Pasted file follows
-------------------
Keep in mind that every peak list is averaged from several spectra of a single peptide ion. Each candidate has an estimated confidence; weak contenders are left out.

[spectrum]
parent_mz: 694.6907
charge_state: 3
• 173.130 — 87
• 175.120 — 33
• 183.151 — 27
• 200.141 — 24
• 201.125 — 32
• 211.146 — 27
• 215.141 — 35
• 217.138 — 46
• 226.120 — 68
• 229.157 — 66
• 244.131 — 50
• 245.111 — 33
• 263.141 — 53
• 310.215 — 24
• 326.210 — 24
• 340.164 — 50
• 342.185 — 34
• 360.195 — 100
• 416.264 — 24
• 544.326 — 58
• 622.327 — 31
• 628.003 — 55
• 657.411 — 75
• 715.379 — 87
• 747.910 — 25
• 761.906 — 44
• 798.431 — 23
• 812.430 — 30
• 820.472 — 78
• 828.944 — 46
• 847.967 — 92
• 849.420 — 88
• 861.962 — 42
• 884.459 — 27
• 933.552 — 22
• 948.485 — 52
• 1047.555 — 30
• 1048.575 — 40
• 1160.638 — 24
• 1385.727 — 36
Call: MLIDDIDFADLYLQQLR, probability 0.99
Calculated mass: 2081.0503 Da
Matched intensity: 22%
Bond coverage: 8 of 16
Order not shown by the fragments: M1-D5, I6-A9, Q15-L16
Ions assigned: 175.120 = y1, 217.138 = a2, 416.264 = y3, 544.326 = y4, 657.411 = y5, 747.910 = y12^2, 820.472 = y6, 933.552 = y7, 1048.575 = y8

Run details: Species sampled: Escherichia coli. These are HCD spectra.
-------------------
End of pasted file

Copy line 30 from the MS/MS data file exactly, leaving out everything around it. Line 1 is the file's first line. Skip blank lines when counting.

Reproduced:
• 761.906 — 44